Only a Fraction of Nursing Home Fines Collected

Every year, nursing homes throughout the state of California are fined for deficiencies found in state investigations, frequently related to nursing home care. The fines range anywhere from a Class B fine of $1,000 to an AA citation of $100,000, as was recently issued against the Encinitas nursing home Aviara Healthcare.

But California officials concede that collecting these fines can take years, if they are collected at all. Nursing homes have a right to appeal fines that are issued, and most do. In the year 2007, the state issued more than $2 million in fines and to date has collected less than 10 percent.

The California Department of Public Health is charged with the oversight of skilled nursing facilities, and is the state department that issues and collects nursing home penalties. They simply don’t have the manpower to get the job done.

“Because the department doesn’t have enough attorneys, their appeal system is broken right now, they don’t even have enough administrative law judges to process the appeals,” says Pat McGinnis, director of the California Advocates for Nursing Home Reform.”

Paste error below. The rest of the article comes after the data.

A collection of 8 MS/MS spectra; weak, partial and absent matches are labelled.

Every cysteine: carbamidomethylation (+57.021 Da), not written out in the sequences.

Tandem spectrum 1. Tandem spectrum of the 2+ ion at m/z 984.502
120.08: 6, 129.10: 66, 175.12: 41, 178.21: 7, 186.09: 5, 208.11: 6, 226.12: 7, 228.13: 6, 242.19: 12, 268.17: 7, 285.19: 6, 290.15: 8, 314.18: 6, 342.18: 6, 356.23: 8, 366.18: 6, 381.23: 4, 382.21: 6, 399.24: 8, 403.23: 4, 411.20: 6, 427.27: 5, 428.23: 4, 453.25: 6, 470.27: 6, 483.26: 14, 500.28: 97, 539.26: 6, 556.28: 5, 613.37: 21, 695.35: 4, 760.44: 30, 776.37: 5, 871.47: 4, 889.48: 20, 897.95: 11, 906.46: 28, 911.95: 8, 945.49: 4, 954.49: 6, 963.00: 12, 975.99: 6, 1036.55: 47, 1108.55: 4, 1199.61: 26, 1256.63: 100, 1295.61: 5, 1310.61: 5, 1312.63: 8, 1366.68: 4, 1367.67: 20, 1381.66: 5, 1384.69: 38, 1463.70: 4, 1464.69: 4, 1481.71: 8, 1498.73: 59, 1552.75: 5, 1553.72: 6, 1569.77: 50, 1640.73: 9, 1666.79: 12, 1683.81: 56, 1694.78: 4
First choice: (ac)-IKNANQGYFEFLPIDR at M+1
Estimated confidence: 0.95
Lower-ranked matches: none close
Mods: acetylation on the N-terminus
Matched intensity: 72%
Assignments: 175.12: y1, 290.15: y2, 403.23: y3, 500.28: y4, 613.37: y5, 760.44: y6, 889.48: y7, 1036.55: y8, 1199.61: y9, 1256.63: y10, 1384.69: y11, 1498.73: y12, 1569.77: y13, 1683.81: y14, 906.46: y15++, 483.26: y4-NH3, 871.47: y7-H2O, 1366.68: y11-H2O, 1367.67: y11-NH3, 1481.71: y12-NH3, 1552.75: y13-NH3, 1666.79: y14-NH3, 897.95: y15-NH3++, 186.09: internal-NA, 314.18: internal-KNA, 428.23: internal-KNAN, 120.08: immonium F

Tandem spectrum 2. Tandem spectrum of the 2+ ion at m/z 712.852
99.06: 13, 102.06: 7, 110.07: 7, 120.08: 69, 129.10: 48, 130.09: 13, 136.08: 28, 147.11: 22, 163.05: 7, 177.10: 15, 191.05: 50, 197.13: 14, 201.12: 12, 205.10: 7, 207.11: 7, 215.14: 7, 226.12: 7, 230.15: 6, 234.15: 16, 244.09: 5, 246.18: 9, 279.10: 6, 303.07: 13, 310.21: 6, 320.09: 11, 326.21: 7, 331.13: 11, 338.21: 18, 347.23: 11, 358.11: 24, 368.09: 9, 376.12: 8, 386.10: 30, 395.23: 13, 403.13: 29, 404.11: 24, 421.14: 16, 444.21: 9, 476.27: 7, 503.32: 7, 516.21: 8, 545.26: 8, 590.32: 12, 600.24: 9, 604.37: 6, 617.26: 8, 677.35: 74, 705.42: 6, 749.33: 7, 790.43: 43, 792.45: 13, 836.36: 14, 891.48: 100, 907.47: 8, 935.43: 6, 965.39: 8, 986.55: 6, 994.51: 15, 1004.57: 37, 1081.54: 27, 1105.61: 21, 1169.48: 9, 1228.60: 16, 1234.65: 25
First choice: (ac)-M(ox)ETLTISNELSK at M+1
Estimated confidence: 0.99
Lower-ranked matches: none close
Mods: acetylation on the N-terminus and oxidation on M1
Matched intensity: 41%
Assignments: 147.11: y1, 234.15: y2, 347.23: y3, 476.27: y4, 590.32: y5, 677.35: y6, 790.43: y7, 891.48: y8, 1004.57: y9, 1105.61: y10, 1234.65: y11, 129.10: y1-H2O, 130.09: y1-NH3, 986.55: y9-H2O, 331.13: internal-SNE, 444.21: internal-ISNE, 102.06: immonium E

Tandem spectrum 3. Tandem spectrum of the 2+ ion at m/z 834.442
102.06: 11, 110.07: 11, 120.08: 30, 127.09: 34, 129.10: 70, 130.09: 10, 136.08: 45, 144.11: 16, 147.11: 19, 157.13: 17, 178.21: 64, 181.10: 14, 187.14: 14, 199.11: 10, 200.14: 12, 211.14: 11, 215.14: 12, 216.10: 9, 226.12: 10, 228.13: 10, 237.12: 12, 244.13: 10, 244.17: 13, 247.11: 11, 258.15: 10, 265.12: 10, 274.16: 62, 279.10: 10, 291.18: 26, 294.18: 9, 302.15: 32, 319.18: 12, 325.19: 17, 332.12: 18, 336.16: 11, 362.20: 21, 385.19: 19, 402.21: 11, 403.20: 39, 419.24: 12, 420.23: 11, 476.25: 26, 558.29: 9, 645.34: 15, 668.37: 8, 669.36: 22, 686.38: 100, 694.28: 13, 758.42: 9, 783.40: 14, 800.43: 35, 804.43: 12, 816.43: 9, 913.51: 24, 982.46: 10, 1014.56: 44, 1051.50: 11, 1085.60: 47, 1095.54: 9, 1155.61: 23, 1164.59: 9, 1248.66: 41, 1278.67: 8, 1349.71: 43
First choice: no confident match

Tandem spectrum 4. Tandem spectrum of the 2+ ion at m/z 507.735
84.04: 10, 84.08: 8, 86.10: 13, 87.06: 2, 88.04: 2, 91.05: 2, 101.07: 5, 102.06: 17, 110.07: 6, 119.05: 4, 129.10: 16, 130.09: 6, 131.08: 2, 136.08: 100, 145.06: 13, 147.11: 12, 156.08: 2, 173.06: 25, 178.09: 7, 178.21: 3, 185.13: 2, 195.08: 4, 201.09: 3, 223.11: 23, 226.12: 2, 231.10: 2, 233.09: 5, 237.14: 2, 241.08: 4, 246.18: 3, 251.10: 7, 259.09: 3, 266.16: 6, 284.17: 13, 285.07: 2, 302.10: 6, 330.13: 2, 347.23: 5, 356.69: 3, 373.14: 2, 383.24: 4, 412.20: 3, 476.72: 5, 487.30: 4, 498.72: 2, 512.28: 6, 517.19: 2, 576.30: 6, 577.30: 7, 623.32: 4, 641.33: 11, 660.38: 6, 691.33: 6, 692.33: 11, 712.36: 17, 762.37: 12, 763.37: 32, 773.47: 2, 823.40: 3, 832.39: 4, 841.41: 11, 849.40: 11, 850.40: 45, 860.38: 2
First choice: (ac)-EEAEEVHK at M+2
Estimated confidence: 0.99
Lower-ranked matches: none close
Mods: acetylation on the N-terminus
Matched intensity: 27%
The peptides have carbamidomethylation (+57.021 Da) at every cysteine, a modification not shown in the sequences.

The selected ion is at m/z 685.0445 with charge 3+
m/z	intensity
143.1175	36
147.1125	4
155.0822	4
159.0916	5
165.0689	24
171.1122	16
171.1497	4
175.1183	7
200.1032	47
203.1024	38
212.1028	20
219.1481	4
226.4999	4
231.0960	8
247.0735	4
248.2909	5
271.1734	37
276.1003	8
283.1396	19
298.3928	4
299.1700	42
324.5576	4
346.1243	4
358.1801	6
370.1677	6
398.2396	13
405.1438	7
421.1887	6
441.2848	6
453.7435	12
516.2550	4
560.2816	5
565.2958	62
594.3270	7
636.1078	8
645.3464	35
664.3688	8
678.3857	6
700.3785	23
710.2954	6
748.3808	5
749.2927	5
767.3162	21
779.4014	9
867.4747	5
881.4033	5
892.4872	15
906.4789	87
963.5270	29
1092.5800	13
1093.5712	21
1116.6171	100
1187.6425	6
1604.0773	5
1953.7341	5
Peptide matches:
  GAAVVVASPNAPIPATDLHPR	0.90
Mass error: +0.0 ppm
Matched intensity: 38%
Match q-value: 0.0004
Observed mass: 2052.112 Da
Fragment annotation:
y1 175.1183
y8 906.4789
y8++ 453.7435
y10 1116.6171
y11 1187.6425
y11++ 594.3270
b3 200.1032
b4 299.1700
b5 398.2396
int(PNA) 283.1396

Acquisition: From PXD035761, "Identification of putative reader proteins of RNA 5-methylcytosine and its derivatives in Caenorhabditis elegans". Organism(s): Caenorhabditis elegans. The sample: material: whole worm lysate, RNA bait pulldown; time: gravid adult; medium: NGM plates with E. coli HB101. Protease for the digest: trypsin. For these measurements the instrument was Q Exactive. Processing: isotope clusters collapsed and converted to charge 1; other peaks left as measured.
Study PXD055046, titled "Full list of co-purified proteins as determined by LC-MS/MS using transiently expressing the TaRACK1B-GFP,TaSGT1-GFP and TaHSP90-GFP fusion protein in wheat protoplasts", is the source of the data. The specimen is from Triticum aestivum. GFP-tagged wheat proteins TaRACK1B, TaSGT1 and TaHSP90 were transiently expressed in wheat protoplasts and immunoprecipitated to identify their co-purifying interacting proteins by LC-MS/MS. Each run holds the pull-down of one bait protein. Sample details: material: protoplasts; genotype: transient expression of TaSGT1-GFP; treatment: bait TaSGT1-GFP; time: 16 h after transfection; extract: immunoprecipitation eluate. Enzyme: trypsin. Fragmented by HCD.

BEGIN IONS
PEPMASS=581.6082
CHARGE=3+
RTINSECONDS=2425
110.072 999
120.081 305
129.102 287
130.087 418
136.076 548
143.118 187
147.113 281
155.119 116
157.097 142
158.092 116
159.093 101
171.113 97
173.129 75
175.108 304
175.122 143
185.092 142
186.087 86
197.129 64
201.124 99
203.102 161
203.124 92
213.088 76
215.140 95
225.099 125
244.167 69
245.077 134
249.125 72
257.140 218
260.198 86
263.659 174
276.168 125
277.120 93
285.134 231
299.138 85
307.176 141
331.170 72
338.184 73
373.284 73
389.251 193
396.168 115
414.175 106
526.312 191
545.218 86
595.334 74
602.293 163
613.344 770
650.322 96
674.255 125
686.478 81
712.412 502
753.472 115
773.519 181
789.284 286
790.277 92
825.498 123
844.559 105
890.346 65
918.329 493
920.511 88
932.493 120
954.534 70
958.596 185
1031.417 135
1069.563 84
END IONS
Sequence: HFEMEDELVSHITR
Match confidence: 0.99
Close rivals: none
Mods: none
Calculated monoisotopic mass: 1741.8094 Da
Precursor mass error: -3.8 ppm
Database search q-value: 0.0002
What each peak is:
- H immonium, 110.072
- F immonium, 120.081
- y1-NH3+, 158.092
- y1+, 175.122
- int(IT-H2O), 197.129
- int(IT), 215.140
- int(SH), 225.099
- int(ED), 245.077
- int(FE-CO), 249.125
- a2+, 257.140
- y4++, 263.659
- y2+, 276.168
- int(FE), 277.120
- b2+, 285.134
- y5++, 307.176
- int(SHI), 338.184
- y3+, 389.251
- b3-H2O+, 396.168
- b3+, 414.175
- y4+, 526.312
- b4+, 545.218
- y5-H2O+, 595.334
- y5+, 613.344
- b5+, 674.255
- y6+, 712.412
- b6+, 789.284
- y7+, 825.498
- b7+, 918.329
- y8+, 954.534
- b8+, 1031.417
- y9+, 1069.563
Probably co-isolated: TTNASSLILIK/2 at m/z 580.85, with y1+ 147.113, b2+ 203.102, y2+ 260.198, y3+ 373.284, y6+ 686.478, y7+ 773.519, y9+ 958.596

The nursing home industry is using the system to its benefit. Because of under funded enforcement, nursing homes know that appealing any penalty presents an opportunity to either negotiate the fine down to a negligible amount, or will simply drag the matter on for years.

The nursing home malpractice lawyers at Walton Law Firm LLP provide free consultations to individuals and families who believe a loved one has suffered from abuse or neglected in a nursing home or residential care setting.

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